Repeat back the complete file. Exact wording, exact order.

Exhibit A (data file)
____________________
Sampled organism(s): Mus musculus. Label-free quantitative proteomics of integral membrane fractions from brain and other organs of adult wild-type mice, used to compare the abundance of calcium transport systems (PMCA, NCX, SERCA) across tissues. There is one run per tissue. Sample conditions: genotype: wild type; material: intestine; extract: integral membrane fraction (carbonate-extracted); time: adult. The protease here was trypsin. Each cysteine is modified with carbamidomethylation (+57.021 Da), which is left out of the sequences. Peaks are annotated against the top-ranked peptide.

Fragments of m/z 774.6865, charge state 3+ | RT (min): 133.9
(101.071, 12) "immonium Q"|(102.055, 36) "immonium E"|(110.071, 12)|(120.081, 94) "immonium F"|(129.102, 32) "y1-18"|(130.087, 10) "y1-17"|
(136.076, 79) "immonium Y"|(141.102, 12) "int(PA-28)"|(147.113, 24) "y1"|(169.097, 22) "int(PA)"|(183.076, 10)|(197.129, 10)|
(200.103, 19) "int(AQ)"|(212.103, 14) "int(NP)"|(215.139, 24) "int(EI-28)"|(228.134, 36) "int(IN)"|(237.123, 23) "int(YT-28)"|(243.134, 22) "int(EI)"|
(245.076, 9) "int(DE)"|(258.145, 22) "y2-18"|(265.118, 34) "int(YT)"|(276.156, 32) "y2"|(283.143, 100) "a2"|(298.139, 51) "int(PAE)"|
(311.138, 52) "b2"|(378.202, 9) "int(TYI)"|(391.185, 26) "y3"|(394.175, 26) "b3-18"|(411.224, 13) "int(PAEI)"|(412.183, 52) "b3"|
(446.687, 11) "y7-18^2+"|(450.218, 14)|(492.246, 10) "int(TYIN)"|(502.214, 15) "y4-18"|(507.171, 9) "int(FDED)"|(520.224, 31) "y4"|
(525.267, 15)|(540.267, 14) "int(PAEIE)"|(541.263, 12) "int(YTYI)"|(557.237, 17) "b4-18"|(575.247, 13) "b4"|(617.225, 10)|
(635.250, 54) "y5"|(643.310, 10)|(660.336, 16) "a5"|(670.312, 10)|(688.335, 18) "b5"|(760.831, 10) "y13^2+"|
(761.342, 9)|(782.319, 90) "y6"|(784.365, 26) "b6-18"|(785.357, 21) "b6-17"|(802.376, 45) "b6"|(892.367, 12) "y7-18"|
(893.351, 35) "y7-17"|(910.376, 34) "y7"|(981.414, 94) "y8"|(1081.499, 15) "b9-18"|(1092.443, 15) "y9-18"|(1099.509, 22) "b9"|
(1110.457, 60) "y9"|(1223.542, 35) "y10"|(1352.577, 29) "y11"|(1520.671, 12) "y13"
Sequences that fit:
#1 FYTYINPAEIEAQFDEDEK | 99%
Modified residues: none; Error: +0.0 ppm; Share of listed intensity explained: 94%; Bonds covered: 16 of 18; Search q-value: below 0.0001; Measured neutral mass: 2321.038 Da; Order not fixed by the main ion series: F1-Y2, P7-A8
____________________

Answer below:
Sampled organism(s): Mus musculus. Label-free quantitative proteomics of integral membrane fractions from brain and other organs of adult wild-type mice, used to compare the abundance of calcium transport systems (PMCA, NCX, SERCA) across tissues. There is one run per tissue. Sample conditions: genotype: wild type; material: intestine; extract: integral membrane fraction (carbonate-extracted); time: adult. The protease here was trypsin. Each cysteine is modified with carbamidomethylation (+57.021 Da), which is left out of the sequences. Peaks are annotated against the top-ranked peptide.

Fragments of m/z 774.6865, charge state 3+ | RT (min): 133.9
(101.071, 12) "immonium Q"|(102.055, 36) "immonium E"|(110.071, 12)|(120.081, 94) "immonium F"|(129.102, 32) "y1-18"|(130.087, 10) "y1-17"|
(136.076, 79) "immonium Y"|(141.102, 12) "int(PA-28)"|(147.113, 24) "y1"|(169.097, 22) "int(PA)"|(183.076, 10)|(197.129, 10)|
(200.103, 19) "int(AQ)"|(212.103, 14) "int(NP)"|(215.139, 24) "int(EI-28)"|(228.134, 36) "int(IN)"|(237.123, 23) "int(YT-28)"|(243.134, 22) "int(EI)"|
(245.076, 9) "int(DE)"|(258.145, 22) "y2-18"|(265.118, 34) "int(YT)"|(276.156, 32) "y2"|(283.143, 100) "a2"|(298.139, 51) "int(PAE)"|
(311.138, 52) "b2"|(378.202, 9) "int(TYI)"|(391.185, 26) "y3"|(394.175, 26) "b3-18"|(411.224, 13) "int(PAEI)"|(412.183, 52) "b3"|
(446.687, 11) "y7-18^2+"|(450.218, 14)|(492.246, 10) "int(TYIN)"|(502.214, 15) "y4-18"|(507.171, 9) "int(FDED)"|(520.224, 31) "y4"|
(525.267, 15)|(540.267, 14) "int(PAEIE)"|(541.263, 12) "int(YTYI)"|(557.237, 17) "b4-18"|(575.247, 13) "b4"|(617.225, 10)|
(635.250, 54) "y5"|(643.310, 10)|(660.336, 16) "a5"|(670.312, 10)|(688.335, 18) "b5"|(760.831, 10) "y13^2+"|
(761.342, 9)|(782.319, 90) "y6"|(784.365, 26) "b6-18"|(785.357, 21) "b6-17"|(802.376, 45) "b6"|(892.367, 12) "y7-18"|
(893.351, 35) "y7-17"|(910.376, 34) "y7"|(981.414, 94) "y8"|(1081.499, 15) "b9-18"|(1092.443, 15) "y9-18"|(1099.509, 22) "b9"|
(1110.457, 60) "y9"|(1223.542, 35) "y10"|(1352.577, 29) "y11"|(1520.671, 12) "y13"
Sequences that fit:
#1 FYTYINPAEIEAQFDEDEK | 99%
Modified residues: none; Error: +0.0 ppm; Share of listed intensity explained: 94%; Bonds covered: 16 of 18; Search q-value: below 0.0001; Measured neutral mass: 2321.038 Da; Order not fixed by the main ion series: F1-Y2, P7-A8